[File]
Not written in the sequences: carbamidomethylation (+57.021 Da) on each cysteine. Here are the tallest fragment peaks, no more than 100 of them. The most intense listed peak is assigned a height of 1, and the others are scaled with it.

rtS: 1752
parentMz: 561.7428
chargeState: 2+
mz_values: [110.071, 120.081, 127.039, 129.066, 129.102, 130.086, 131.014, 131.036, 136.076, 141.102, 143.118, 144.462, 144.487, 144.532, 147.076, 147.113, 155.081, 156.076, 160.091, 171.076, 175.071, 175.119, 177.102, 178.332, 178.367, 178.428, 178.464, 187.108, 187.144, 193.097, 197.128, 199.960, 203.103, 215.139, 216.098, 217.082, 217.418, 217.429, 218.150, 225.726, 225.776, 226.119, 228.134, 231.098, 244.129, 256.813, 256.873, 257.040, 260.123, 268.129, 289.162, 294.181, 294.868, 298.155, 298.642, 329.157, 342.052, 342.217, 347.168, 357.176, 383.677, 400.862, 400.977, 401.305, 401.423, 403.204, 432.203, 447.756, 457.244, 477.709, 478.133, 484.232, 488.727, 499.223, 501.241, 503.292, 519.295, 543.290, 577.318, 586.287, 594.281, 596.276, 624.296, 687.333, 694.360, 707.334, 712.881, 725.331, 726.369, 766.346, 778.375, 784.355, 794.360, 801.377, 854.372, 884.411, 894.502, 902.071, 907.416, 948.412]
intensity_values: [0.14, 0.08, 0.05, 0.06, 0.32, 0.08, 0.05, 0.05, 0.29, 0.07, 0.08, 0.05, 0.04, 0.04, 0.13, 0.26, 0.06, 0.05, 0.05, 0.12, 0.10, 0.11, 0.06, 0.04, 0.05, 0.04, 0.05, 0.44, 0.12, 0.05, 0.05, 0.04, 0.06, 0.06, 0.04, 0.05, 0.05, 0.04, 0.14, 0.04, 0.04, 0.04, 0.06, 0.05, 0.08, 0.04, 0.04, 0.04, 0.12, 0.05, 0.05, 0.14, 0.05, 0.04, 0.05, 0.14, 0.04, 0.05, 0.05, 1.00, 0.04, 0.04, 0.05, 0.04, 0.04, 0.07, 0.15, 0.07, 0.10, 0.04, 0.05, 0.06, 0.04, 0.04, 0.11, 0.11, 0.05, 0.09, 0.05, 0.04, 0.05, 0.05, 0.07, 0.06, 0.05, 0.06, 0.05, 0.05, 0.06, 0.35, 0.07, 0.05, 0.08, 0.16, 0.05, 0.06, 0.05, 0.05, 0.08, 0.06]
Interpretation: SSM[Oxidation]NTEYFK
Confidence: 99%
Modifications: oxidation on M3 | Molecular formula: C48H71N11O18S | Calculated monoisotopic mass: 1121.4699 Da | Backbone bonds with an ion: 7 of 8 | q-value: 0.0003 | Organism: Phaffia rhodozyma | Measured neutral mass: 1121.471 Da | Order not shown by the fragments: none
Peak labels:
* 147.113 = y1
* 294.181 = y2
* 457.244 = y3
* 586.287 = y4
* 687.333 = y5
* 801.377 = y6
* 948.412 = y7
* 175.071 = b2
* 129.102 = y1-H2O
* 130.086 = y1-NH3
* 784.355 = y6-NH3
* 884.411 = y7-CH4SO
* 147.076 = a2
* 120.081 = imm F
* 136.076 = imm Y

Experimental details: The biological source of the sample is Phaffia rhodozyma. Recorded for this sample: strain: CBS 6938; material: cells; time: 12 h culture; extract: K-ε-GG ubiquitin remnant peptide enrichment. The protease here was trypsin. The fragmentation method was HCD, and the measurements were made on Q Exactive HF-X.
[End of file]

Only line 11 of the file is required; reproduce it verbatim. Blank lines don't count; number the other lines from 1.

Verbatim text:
* 147.113 = y1